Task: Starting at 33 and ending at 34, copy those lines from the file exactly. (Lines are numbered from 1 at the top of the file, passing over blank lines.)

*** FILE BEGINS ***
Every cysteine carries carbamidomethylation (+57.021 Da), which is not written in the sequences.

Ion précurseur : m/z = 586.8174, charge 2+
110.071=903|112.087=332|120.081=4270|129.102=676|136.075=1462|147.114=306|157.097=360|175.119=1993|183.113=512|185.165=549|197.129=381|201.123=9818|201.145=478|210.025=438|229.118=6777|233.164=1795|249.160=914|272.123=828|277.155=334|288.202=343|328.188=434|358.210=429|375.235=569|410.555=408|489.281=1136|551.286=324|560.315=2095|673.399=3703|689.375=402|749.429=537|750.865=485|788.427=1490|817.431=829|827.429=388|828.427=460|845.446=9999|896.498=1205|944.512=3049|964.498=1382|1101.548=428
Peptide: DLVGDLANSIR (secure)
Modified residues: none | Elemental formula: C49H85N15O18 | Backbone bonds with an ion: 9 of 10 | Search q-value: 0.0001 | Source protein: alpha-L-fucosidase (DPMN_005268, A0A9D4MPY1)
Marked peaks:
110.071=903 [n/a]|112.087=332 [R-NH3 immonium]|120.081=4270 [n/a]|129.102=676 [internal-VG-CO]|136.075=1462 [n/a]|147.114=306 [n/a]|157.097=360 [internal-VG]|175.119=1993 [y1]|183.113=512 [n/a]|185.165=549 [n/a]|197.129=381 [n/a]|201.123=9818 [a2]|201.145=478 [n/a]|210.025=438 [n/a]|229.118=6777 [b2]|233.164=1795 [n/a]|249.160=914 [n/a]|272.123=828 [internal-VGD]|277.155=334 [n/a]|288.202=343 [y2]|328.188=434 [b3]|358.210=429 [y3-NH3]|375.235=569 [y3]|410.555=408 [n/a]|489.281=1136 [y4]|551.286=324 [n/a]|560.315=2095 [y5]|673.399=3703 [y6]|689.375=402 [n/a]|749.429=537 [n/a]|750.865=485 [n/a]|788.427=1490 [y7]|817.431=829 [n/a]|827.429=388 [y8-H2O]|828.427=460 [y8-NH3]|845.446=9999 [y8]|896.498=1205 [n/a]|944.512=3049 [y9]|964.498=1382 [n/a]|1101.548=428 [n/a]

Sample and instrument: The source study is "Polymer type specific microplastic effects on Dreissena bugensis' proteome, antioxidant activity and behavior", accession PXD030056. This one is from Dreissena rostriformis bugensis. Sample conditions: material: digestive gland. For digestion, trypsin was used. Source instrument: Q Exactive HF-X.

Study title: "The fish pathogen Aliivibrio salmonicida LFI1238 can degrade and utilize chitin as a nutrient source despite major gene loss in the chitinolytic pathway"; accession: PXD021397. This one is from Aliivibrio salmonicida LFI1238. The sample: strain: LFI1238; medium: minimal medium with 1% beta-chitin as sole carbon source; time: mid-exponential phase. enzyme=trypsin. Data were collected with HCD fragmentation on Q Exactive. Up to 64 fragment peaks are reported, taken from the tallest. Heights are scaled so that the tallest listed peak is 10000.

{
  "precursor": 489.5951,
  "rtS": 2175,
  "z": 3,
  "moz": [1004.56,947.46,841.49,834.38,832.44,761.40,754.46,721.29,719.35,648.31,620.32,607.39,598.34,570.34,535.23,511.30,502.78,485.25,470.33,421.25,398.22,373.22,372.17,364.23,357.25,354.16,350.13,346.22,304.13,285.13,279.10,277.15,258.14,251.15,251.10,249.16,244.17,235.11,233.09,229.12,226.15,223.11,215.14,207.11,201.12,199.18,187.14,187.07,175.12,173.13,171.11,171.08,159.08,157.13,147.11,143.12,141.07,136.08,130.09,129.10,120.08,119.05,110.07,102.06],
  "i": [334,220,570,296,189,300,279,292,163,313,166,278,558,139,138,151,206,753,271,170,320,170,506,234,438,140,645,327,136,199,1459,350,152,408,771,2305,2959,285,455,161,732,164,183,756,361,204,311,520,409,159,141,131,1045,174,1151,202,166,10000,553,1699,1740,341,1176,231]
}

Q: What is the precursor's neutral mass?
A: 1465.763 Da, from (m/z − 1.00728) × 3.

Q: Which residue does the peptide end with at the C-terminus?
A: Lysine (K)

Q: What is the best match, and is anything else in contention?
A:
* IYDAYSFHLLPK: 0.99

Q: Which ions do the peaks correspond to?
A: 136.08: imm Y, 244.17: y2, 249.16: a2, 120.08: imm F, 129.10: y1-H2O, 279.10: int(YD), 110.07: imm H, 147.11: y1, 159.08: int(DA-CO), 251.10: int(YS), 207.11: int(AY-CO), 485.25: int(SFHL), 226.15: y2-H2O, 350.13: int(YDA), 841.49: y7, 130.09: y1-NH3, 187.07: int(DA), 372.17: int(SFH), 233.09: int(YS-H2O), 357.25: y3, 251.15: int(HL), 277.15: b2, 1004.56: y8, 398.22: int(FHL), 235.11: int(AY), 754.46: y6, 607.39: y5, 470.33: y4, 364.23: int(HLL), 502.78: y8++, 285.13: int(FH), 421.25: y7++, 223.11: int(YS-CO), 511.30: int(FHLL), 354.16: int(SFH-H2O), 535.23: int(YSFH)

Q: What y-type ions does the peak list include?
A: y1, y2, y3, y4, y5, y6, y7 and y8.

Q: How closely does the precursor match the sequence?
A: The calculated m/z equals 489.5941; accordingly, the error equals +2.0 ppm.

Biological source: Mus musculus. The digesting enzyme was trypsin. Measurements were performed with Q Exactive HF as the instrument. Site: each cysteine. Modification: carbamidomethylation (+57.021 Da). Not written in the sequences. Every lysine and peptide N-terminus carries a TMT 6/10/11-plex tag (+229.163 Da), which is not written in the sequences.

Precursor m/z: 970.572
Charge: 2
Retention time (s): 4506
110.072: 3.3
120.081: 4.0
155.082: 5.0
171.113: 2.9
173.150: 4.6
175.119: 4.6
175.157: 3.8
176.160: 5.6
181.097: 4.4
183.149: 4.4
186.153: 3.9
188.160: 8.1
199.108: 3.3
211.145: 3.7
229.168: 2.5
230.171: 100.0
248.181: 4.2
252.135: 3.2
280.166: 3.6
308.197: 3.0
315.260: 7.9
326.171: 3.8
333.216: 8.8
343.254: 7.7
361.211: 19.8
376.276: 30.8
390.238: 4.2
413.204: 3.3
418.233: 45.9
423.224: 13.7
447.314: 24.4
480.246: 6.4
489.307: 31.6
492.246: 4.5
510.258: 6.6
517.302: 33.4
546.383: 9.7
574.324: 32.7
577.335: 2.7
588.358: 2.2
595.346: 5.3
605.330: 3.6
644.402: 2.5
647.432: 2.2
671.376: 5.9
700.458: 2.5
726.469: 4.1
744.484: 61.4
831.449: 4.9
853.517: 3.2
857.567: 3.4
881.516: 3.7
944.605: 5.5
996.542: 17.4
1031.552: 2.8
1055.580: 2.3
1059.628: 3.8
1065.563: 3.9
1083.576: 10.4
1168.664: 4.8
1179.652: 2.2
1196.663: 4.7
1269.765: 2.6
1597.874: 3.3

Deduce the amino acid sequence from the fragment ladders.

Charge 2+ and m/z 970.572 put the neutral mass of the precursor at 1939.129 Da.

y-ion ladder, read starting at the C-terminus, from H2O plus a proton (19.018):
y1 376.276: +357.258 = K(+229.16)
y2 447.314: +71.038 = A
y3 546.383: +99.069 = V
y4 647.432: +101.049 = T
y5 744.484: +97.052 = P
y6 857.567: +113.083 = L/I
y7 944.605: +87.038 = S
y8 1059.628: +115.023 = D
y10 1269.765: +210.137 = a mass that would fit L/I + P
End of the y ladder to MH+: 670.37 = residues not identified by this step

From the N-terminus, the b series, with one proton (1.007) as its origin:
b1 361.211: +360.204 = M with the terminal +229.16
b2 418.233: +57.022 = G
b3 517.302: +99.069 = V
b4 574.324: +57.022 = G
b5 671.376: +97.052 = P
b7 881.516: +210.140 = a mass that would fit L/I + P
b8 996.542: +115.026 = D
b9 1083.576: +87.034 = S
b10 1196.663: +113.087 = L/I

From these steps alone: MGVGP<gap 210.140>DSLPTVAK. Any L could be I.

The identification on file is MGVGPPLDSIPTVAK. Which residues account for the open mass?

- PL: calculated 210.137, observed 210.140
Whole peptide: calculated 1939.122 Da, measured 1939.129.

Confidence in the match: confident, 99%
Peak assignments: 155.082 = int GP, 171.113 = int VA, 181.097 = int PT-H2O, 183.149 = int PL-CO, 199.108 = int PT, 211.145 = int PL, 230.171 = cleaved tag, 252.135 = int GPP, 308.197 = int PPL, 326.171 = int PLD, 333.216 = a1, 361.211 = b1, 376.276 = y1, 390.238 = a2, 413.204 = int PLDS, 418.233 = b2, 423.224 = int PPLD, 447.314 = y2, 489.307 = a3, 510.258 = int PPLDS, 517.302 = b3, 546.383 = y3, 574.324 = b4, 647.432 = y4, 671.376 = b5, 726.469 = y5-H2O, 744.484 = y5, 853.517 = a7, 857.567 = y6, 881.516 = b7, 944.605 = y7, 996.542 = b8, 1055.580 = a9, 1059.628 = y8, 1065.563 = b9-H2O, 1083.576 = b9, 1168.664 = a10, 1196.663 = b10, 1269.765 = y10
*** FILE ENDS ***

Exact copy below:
Retention time (s): 4506
110.072: 3.3